Trevor Lane
12-27-2012, 02:27 AM
Hi Trevor, on the other hand you could get on to your mate who has used Orange Skin Yeast and extract all the info you need from him. I can respect your desire to produce something that maybe just left of centre and not follow the well worn path of just doing what everyone else does. This is were invention comes into play so enjoy yourself...Peter

I asked him about buying yeast and he said he's made mead for several years simply by tossing in 2-3 sliced oranges per gallon of liquid and has never bought yeast of any kind. His only recommendation was using organic oranges because pesticides and other crap sprayed on them can kill the yeast on the skins. The bottom line is that if I try it this way and it doesn;t work I'm only out a couple gallons of water and a few pounds of honey. And, if it works I'll have something kindred to the mead drank by my Norse ancestors.

4feathers
12-27-2012, 03:07 AM
If you can get the Organic non sprayed or dipped unwashed Oranges you will have Yeast on them the question is , is it a good one for what your doing and you won't know till you do it. I do the same thing with yeast for my Cider and other Apple based drinks from the skins of Organic Apples.I took skins from several different Organic Apple types and propagated several yeasts from each different Apple type. I then selected for what i needed and went from there. I imagine it would be similar with oranges. It would only take a couple of weeks to suss it out and go from there...Peter

Trevor Lane
12-27-2012, 03:29 AM
If you can get the Organic non sprayed or dipped unwashed Oranges you will have Yeast on them the question is , is it a good one for what your doing and you won't know till you do it. I do the same thing with yeast for my Cider and other Apple based drinks from the skins of Organic Apples.I took skins from several different Organic Apple types and propagated several yeasts from each different Apple type. I then selected for what i needed and went from there. I imagine it would be similar with oranges. It would only take a couple of weeks to suss it out and go from there...Peter
Yup, that's kinda my plan.

Midnight Sun
12-27-2012, 01:47 PM
Good Day Trevor!

While I feel that Golddiggie was a little harsh you, I would agree with some of that advice.

Perhaps you would be willing to consider the following question: does a youngster learn to run before or after learning to walk? In my mind, you are trying to run a 5k when you should instead be taking baby steps. Cultivating wild yeast and fermenting with them can be a daunting task.

As a new brewer, I would like to point you toward a very good starter recipe Joe's Ancient Orange Mead (JAOM). Click here (http://www.gotmead.com/forum/showthread.php?t=6885). It's 1 gallon, uses bread yeast, ages quickly, and turns out a fairly good sweet mead.

If you choose to continue in the direction you are headed, be prepared for several failures before you hit on a success. Once you get going, you can leave the beaten path whenever you please. Trying to bushwhack as a newbee is probably going to result in you quitting before your first success.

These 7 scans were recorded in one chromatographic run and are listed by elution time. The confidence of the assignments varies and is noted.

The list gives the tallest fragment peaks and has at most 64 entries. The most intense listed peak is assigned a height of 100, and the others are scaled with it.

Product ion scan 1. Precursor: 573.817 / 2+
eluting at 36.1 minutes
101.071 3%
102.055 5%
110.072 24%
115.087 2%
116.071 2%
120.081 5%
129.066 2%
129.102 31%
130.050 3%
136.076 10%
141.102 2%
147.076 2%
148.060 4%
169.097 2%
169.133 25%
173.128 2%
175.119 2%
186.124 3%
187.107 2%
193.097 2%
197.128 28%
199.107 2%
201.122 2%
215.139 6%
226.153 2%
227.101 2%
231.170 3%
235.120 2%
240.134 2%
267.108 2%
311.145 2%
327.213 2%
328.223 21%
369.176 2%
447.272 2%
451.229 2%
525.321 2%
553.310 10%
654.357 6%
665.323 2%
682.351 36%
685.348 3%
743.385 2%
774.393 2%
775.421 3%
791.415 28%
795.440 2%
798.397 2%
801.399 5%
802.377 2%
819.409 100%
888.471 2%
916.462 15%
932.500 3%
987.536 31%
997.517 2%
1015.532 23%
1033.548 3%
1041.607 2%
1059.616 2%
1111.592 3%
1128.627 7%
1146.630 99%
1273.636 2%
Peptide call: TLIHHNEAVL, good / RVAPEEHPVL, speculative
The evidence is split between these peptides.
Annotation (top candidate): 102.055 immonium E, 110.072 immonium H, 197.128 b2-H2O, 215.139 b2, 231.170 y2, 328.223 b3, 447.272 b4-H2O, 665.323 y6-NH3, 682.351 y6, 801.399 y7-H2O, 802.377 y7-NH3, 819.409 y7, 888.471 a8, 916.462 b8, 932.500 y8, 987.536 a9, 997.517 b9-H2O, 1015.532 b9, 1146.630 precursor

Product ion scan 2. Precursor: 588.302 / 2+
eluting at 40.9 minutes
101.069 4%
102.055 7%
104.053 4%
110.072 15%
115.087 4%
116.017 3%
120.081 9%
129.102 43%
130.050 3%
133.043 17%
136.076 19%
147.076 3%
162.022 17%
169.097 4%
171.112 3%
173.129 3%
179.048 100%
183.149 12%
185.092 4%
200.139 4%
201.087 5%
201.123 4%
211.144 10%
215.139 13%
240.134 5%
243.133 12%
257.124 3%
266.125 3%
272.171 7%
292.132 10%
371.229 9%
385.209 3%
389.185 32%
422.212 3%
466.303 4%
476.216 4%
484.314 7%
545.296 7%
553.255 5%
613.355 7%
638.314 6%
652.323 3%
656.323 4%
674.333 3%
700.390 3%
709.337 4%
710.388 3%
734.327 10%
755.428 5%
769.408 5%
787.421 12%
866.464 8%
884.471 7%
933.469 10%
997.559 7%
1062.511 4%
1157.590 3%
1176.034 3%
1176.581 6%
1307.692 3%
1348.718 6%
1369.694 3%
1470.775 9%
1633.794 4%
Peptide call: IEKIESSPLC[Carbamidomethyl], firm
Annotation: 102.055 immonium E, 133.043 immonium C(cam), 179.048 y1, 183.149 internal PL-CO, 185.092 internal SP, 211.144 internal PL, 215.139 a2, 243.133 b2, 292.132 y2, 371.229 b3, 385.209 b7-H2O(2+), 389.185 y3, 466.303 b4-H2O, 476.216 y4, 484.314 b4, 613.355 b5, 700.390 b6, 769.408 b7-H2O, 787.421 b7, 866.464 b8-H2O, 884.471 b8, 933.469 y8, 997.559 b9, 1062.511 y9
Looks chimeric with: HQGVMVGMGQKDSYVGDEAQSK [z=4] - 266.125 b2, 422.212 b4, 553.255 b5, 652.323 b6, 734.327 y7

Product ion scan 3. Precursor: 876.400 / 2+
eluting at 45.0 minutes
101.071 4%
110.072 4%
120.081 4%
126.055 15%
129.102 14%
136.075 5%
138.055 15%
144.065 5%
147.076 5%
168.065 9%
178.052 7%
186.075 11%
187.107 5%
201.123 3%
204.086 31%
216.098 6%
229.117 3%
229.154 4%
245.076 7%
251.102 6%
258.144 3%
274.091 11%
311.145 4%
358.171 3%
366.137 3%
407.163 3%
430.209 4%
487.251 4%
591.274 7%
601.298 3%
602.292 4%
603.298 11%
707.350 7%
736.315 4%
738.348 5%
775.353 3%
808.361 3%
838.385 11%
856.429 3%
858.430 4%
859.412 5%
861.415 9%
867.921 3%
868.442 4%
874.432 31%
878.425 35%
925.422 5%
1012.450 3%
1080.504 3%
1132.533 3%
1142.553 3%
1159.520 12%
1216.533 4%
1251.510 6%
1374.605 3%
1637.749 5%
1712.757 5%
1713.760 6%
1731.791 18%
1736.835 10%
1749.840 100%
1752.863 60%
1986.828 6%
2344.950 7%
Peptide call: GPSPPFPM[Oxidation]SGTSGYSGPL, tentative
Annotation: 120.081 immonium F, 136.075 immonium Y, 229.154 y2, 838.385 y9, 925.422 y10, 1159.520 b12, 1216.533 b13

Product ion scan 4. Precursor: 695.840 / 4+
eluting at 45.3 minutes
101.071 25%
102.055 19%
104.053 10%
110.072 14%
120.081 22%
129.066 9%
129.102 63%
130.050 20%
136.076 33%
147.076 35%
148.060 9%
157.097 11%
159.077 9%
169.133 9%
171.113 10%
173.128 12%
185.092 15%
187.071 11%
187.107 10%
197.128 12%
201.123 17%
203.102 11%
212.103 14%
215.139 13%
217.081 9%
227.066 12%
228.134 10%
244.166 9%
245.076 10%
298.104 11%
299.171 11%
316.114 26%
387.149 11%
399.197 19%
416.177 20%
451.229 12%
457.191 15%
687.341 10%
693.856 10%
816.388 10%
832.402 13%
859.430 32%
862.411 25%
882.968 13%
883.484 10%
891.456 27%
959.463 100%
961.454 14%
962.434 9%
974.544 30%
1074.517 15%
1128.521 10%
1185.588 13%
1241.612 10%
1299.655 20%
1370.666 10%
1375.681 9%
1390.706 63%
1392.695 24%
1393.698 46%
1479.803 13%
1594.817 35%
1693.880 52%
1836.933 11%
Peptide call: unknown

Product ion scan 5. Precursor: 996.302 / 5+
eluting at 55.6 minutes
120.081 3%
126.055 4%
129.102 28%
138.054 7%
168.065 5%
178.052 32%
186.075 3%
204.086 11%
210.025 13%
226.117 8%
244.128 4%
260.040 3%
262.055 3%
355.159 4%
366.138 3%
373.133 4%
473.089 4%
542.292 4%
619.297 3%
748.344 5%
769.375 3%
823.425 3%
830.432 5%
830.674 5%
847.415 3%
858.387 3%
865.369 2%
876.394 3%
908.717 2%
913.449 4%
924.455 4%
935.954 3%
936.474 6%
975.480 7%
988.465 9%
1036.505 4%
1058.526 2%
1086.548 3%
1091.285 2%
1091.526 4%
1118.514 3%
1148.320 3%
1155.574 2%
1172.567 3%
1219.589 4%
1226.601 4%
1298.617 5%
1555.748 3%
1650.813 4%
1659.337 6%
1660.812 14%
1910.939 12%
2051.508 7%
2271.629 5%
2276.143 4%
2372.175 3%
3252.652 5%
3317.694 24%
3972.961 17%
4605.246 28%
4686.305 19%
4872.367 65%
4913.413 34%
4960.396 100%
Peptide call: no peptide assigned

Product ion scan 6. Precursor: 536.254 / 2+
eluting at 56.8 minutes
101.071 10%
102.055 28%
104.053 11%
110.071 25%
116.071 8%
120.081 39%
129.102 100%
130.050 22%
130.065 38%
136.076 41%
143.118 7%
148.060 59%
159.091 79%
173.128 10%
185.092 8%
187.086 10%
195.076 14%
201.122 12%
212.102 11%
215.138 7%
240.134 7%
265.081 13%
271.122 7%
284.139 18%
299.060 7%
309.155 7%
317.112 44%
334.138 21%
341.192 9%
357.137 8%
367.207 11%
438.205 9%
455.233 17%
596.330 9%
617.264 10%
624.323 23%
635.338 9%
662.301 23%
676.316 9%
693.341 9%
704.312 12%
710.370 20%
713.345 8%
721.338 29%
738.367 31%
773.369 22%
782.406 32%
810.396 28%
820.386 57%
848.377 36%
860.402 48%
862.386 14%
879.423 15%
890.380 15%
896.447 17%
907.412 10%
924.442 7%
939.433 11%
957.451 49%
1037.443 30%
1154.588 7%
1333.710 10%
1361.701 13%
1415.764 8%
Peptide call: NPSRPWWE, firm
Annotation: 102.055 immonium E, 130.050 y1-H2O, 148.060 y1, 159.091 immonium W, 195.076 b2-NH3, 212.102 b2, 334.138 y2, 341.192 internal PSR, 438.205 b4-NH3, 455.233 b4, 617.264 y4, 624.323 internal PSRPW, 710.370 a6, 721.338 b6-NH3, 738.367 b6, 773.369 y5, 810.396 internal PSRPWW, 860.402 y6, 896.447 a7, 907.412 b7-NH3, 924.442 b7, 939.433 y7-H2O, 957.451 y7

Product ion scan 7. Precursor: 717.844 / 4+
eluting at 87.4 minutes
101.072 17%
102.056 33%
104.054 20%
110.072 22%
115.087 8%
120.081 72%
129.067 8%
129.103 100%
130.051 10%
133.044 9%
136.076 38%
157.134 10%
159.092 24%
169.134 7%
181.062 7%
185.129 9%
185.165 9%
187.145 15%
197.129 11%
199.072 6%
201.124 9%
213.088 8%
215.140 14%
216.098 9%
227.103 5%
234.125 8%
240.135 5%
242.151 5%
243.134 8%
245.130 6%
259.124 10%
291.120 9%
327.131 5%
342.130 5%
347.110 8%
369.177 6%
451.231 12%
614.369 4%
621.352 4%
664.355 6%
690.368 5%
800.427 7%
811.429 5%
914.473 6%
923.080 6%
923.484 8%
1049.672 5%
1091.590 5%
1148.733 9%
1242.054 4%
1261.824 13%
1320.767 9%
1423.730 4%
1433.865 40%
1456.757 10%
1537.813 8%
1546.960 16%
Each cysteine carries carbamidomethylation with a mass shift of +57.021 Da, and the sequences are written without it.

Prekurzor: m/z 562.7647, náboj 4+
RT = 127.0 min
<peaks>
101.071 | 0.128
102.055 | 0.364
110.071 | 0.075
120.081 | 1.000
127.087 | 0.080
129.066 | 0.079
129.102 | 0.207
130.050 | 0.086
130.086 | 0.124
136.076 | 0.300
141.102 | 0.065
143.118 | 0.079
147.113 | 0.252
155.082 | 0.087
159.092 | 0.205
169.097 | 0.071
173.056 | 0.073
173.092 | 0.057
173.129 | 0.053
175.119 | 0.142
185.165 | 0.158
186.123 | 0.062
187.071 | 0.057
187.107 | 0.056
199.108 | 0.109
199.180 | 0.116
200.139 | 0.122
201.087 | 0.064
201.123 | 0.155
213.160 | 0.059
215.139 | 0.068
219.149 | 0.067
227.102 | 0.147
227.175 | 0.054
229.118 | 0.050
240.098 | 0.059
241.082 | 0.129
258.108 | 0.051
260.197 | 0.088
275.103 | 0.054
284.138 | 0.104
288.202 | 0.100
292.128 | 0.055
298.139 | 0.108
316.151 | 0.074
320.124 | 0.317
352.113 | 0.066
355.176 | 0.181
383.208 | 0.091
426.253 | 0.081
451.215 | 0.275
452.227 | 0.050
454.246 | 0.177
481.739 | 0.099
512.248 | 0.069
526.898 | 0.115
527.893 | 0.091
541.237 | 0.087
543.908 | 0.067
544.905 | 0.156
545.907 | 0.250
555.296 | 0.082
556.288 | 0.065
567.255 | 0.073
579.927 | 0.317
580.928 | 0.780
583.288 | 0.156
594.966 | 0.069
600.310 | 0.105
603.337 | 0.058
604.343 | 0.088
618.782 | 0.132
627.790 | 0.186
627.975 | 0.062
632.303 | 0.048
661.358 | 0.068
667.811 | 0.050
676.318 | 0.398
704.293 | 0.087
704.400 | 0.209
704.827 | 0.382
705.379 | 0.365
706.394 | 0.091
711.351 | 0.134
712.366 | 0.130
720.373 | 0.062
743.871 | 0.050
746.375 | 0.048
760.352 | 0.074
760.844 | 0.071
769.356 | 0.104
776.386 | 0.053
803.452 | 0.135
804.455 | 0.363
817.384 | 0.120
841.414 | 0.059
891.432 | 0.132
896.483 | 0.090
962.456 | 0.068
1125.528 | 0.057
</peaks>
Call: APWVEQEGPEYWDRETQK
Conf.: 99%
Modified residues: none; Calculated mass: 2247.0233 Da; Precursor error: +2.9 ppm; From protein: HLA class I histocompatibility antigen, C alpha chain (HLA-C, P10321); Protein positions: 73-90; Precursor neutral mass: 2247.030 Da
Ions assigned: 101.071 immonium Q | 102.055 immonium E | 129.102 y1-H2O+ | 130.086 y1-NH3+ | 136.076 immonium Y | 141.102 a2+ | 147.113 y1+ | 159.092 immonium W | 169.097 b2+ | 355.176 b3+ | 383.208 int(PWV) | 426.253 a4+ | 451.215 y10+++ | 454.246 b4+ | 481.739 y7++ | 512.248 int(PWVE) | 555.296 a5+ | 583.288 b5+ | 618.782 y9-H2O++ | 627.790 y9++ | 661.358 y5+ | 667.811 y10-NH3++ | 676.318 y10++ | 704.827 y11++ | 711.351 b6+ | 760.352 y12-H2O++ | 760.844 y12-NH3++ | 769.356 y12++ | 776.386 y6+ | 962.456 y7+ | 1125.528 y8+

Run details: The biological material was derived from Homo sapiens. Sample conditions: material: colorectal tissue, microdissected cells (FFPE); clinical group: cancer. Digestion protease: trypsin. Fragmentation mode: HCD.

Still not convinced to attempt something tried and true? Then I would recommend the "Documented Recipes and Period Mead Resources" (http://www.gotmead.com/forum/forumdisplay.php?f=224) forum.

Medsen Fey
12-27-2012, 04:58 PM
Midnight Sun's suggestion to try Joe's ancient orange recipe is a really good one. It uses 3.5 pounds of honey per gallon with an orange and a handfull of raisins - spices are optional. The bread yeast used is cheap and reliable and it consistently makes a really good mead; one that any thirsty Viking could appreciate.

fatbloke
12-28-2012, 03:43 AM
Medsens suggestion is, as usual, excellent. There's little point "trying to run before you can walk".

Plus the use of wild yeasts isn't quite as easy as it seems. Wild yeasts that are found on oranges haven't been known to regularly make alcohol. Whereas if you tried apple, there's plenty of history in the cider making world (hard cider in the US) where they make traditional ciders with wild yeasts - is that apple type and regionally dependant for the right yeast strain? I don't know, hence for consistent and most likely successful results a wine yeast is your best bet.....

Trevor Lane
12-29-2012, 08:44 PM
Thanks for the help guys. I think I will try Joe's recipe first, because I don't want to risk having to throw out an undrinkable first batch.
The only variations I wil make is to triple the recipe (for whatever reason 3 gallons just "seems" right), and I'll be using a 5 gallon food-grade bucket with an airlock on the lid instead of a carboy with a stopper. I shouldn't think that would be a problem though.
Then, maybe I'll try my original idea next. Again, thanks for the help. I'll probably get started and begin a log within a week or 2.

Chevette Girl
12-31-2012, 01:29 AM
Good choice on the JAO, the recipe triples quite well and is pretty reliable whether you know what you're doing or not. ;D

I've done a LOT of playing around with meads based on the JAO recipe and I've determined for myself that 3.5 lb honey plus bread yeast can be a great start for a lot of interesting things, although if I were going to try it without the bread yeast, I'd probably try reserving at least 1 lb of the honey, maybe even 2 lb, until after I see some activity. That much honey might be too much of a shock for your wild yeast.

Good luck with your experiments, and please keep us posted!